Emotional Intelligence

Emotional intelligence can be described as: "A form of intelligence relating to the emotional side of life, such as the ability to manage one's own and others' emotions, to motivate oneself and restrain impulses, and to handle interpersonal relationships effectively." Its roots are explored in Charles Darwin's 1872 book "The Expression of the Emotions in Man and Animals." According to the Encyclopedia of Science, Technology, and Ethics (2005) emotional intelligence is a term that challenges the assumption IQ is the best predictor of professional success. Peter Salovey and John Mayer coined the term in 1990 to describe an "ability to monitor, discriminate, and use the information of one's own and others' emotions to guide thinking and action." They believed EI consisted of four elements - identifying, using, understanding and managing emotions.

However, it was psychologist and science journalist Daniel Goleman who popularized EI in his book "Emotional Intelligence" (1995), in which he states the concept has "a general capacity to motivate and persist at goals, to delay gratification, to regulate one's own emotions and those of others, to empathize, and to hope." The book sold more than five million copies in 30 languages and was on the New York Times best-seller list for 18 months.

In contrast to IQ (intelligence quotient) which proposes to be a measurement of innate potential that is relatively stable, proponents of EI like Jeanne Segal in "Raising Your Emotional Intelligence" (1997) believe that it is a continuously developing ability, competency or skill in which "the sky is the limit." It can be argued that developing one's EI is the key to succeeding in activities ranging from academia, business, marriage and mental and physical health. Sokolon discusses the measurement of EI, citing popular tests such as the Multifactor Emotional Intelligence Scale (MEIS) or the modified Mayer-Salovey-Caruso Emotional Intelligence Test (MSCEIT). This measures the management and regulation of emotions by predetermined scoring. The main difficulty with this, Sokolon argues, is that unlike IQ tests that have definite right or wrong evaluations, EI criteria are open to criticism over the norms used. Other types of tests include a self-reporting questionnaire like the Emotional Quotient Inventory of Reuven Bar-On, Goleman's Emotional Competency Inventory and Nicola S. Schutte's Self-Report Inventory.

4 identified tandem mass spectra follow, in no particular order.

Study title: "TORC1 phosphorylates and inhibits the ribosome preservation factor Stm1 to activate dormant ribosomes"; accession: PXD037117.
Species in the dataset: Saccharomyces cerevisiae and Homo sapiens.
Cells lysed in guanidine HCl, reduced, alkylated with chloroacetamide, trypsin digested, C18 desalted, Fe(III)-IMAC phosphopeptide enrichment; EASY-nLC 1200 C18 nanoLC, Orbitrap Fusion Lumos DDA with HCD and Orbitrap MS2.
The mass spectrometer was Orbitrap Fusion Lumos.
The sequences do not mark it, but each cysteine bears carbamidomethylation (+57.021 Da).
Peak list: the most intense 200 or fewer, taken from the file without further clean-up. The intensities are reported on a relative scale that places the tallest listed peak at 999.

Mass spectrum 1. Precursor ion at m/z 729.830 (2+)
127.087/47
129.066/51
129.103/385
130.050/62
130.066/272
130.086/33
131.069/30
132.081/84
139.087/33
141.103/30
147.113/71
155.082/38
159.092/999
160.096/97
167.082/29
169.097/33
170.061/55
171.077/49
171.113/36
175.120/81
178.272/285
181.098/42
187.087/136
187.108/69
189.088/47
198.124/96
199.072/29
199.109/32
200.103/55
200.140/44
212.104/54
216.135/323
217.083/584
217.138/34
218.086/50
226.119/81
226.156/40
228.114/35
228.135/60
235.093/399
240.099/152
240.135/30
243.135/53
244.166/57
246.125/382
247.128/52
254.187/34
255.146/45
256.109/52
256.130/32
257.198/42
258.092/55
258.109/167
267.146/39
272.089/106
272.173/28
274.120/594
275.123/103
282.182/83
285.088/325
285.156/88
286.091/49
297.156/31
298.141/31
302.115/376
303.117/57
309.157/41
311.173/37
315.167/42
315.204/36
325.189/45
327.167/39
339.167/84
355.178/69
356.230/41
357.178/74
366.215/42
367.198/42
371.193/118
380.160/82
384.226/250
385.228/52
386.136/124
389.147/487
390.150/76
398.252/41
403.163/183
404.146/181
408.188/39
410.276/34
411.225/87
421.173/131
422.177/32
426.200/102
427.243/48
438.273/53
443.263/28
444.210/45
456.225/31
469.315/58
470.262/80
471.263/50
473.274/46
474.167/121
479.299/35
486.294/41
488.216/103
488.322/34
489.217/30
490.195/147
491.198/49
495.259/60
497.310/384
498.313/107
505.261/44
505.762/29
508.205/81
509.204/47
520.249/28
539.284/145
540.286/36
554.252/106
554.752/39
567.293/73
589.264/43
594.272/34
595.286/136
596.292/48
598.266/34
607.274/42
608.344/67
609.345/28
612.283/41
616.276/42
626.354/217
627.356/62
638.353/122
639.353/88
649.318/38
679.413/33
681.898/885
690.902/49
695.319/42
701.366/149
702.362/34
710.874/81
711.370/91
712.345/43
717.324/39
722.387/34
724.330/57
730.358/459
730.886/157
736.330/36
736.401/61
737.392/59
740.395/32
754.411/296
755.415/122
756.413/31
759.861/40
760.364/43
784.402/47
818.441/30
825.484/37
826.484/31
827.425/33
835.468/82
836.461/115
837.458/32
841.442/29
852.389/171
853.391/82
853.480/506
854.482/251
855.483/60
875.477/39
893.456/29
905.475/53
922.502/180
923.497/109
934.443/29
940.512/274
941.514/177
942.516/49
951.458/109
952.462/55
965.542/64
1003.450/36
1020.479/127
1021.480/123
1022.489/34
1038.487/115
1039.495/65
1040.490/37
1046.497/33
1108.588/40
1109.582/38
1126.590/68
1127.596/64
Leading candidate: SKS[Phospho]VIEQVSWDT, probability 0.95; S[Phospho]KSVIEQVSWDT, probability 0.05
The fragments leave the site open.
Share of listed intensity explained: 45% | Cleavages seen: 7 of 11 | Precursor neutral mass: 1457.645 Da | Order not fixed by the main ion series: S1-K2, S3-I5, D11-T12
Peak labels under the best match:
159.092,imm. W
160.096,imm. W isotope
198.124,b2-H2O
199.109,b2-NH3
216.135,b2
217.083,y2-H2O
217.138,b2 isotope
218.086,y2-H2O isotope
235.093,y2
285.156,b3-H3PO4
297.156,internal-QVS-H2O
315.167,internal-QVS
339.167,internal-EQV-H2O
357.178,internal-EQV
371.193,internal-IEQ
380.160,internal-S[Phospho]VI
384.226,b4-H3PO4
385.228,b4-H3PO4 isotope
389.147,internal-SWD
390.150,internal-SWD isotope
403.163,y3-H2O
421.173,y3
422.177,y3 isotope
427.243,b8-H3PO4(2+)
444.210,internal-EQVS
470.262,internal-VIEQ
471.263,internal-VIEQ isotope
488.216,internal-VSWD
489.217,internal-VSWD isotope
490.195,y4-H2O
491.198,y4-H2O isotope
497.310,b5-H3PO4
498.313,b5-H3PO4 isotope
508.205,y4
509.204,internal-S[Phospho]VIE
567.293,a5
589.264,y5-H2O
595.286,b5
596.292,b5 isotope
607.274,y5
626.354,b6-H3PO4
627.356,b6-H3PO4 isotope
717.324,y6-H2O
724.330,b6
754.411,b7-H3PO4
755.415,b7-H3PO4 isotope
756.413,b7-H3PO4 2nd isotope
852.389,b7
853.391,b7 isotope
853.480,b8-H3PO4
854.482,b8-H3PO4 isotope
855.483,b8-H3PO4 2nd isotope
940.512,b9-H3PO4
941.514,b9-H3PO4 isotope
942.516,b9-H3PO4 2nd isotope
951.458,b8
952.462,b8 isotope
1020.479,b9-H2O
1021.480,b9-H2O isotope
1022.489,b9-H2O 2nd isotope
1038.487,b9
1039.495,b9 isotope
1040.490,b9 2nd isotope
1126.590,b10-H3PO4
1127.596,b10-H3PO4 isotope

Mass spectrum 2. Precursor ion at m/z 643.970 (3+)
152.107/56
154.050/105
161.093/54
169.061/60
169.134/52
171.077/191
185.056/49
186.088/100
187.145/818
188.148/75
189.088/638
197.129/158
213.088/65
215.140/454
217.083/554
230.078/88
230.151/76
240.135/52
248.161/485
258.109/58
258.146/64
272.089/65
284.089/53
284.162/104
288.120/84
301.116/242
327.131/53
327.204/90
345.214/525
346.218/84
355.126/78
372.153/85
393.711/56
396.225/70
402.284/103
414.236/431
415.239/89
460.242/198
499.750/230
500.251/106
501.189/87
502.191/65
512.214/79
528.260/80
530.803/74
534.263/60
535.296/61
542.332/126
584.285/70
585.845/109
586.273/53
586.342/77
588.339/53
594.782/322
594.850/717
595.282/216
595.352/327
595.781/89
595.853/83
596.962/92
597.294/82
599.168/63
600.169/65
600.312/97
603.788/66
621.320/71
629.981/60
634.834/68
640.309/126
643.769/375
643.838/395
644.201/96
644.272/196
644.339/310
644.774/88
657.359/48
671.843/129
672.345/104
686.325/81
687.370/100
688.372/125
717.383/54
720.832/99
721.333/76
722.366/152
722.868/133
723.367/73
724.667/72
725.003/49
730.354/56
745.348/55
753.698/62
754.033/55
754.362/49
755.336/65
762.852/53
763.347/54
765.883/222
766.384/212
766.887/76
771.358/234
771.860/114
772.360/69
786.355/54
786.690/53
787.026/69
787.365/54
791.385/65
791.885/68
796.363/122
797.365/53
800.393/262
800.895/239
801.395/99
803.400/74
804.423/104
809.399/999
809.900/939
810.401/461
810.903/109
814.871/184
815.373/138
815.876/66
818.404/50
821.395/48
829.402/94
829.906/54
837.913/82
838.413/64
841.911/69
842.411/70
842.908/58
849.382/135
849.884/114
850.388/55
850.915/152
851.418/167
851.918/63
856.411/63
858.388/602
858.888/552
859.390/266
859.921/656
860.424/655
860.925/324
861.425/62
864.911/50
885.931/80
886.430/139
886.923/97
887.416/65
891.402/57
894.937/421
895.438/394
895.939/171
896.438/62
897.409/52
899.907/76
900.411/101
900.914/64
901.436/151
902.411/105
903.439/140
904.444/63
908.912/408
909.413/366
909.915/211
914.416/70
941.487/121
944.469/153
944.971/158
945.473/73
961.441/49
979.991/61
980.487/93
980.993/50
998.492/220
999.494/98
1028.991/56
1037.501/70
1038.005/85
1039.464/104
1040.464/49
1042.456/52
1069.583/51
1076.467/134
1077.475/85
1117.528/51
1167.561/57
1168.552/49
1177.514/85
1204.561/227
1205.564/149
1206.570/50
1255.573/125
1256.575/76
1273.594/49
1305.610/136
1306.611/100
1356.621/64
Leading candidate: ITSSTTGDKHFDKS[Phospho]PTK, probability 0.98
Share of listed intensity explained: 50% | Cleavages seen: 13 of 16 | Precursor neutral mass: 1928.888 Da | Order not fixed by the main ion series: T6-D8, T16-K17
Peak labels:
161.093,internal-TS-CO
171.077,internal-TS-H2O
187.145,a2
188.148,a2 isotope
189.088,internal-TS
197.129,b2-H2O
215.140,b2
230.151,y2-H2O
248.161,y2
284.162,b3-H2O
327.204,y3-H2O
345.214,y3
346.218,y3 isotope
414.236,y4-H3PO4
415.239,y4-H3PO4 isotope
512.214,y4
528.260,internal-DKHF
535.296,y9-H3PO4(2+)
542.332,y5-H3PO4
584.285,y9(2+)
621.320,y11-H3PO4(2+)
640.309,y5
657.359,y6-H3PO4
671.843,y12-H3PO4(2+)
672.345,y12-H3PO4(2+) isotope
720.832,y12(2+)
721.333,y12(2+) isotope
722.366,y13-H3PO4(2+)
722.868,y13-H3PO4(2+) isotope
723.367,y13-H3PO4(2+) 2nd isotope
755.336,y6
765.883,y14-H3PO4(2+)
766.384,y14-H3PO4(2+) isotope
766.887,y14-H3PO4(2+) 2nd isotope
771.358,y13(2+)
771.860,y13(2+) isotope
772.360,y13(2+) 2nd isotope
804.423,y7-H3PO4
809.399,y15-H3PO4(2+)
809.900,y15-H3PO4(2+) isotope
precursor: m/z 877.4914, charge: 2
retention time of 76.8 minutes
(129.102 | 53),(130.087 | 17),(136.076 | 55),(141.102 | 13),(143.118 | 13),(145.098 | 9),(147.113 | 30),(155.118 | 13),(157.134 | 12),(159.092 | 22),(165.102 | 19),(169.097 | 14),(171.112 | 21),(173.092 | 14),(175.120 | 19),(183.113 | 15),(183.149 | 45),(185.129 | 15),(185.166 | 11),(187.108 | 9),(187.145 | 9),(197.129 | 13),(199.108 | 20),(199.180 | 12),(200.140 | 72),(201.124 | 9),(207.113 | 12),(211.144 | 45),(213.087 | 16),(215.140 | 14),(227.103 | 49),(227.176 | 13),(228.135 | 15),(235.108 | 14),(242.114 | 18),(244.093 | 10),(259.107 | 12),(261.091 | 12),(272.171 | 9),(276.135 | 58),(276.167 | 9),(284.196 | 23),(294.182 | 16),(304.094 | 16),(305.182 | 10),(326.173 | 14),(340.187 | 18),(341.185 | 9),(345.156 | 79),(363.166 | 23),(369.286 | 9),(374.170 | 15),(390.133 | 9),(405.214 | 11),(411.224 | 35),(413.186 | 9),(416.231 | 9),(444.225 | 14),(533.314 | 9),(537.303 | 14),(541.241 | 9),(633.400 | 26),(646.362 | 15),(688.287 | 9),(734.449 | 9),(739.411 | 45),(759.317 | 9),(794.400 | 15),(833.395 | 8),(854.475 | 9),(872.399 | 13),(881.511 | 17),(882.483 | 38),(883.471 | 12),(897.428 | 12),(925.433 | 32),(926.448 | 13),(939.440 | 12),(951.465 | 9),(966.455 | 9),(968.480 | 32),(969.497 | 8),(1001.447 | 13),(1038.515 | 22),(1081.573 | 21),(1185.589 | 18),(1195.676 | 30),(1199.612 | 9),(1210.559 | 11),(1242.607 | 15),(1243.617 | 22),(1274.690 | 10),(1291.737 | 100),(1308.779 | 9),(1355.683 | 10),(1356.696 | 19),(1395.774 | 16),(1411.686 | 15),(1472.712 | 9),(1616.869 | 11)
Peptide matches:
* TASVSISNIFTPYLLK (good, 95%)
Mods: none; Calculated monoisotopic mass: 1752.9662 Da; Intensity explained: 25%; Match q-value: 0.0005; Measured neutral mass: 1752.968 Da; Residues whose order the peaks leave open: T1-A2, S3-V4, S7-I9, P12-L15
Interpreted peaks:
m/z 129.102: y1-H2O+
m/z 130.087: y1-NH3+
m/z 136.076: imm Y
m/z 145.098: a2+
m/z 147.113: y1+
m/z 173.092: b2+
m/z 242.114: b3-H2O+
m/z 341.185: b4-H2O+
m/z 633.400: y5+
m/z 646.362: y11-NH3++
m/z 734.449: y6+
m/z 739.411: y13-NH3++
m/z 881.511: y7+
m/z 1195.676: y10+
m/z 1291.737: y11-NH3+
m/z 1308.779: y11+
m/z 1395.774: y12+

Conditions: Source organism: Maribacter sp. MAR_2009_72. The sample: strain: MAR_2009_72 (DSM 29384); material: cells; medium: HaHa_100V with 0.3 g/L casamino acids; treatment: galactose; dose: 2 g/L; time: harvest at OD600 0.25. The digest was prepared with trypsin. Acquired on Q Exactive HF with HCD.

The Encyclopedia of Science, Technology, and Ethics explores parallels with Aristotle's analysis of emotions in his "Nicomachean Ethics," which focuses on the development of character traits in which both reason and emotion are frequently repeated in order to choose the ethical action. Ethical theorists such as Martha Nussbaum stress the importance of emotions as an integral aspect of ethical judgment. Ethical development relies on learning how to check impulses and how to use emotional information to guide behavior. Critics believe that the concept of EI is vague, with no precision in attempts to clarify, define or measure it. However, supporters argue because emotions are involved in social decision-making, understanding them is an essential aspect to understanding political, economic, and other social behaviors.